Global carbon emissions from agriculture can be reduced by 50 to 90 percent by 2030 using strategies including eating less beef, reducing food waste and managing soil nutrients better, according to a report released Friday by Climate Focus and California Environmental Associates.


Illustrative image. – File photo 


If all the strategies recommended were implemented, up to 5 gigatons of emissions could be eliminated from the agriculture sector, the equivalent of removing all the cars in the world, the two groups said.

The report, titled Strategies for Mitigating Climate Change in Agriculture, looked at both food consumption and production.

It found that agriculture is responsible for roughly a fifth of greenhouse gas emissions and that about 70 percent of direct greenhouse gas emissions from agriculture come from livestock, in particular from cows, sheep and other grazing animals.

Considering beef's immense share of livestock carbon emissions, six times greater than poultry on a per unit basis, much of these emissions could be eliminated if beef demand were reduced, said the report.

"I realize that the question of whether or not the diets of any population can be changed is a difficult one," co-author of the study Amy Dickie of California Environmental Associates told Xinhua.

"However, it is clear that it is important to try given the very large climate footprint of meat. We will learn a lot in experimentation," she added.

Convincing the Americans and Chinese to eat less beef is of particular importance, the report said.

The U.S. is already beginning to consume less beef but still remains the world's biggest consumers of red meat, it said. Per capita beef consumption in the country dropped from its peak of 88. 8 pounds (about 40.3 kilograms) in 1976 to 58.7 pounds (about 26.6 kilograms) in 2009, still excessive by global standards, the report said.

On the other hand, an increasingly wealthy China is estimated to ramp up its red meat consumption by 116 percent by 2050, it said.

"While the study recommends a reduction in beef consumption in general, the focus in China rests on the avoidance of future diet shifts," co-author Charlotte Streck of Climate Focus told Xinhua.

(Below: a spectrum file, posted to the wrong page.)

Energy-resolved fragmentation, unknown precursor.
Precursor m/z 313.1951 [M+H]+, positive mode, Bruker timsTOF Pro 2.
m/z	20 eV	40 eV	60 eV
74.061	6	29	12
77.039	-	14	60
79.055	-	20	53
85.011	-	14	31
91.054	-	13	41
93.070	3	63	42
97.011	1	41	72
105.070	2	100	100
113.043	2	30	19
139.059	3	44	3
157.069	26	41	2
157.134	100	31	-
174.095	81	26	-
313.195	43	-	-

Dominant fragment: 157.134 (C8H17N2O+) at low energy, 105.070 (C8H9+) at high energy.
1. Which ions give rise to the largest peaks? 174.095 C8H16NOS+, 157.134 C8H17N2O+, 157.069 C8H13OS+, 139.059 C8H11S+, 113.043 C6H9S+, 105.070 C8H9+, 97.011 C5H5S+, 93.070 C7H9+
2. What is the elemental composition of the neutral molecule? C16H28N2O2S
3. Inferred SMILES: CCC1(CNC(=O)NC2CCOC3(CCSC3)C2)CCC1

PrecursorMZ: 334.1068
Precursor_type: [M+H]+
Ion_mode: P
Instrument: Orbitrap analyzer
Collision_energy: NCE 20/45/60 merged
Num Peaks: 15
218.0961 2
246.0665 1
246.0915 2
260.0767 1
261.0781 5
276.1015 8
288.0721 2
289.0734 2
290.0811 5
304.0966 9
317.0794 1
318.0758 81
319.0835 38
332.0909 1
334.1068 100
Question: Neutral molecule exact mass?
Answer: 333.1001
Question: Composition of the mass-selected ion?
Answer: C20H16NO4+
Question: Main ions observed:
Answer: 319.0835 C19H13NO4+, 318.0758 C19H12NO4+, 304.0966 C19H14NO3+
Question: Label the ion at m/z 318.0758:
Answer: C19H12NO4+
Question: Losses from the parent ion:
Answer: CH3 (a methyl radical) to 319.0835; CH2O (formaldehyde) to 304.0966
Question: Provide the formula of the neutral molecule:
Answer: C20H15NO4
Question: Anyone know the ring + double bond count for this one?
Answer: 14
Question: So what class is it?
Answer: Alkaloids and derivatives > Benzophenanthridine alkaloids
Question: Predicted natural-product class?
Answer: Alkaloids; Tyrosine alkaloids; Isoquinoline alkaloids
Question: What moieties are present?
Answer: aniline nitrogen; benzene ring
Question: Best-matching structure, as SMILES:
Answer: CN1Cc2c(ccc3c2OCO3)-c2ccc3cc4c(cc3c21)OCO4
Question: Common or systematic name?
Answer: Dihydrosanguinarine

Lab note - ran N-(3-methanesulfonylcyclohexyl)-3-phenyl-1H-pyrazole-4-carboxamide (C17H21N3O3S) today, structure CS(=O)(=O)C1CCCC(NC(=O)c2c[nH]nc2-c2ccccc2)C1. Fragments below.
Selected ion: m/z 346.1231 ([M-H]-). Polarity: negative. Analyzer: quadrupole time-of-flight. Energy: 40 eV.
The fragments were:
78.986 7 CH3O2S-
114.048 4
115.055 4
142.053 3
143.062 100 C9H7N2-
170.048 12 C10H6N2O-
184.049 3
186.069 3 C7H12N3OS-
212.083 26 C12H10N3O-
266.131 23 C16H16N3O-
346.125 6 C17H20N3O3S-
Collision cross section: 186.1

"We are not recommending an abandonment of meat in general, just the reduction of the consumption to healthy levels as well as preference for pork and poultry over beef," she noted.

If the Chinese population were to adopt the beef consumption habits of the Western hemisphere, this would not only lead to an increase in greenhouse gas emissions, but also in health costs in China, not to speak of the loss of a traditionally rich and healthy cuisine, Streck warned.

Eliminating food waste could also "put a major dent" in agricultural emissions, said the report, as some 40 percent of all food is lost as it travels from farm to table.

In China and the U.S., portion sizes in restaurants and catering should be slimmed down, while in Southeast Asia and Sub- Saharan Africa, improving cooling and storage practices would prevent spoilage and food losses, it said.

On production, the report suggested improving the feed of beef cattle in Brazil and milk cows in India to make the methane- spewing animals more efficient.

Meanwhile, China's excessive fertilizer usage could be cut by 30 to 60 percent without hampering production, according to the report, which also showed that most of this fertilizer is produced using coal.

"There are so many ways in which policymakers can help farmers boost productivity while mitigating climate change," Streck said. "We need to dispel the notion, once and for all, that productivity and sustainability can't work hand in hand."

Source: Xinhuanet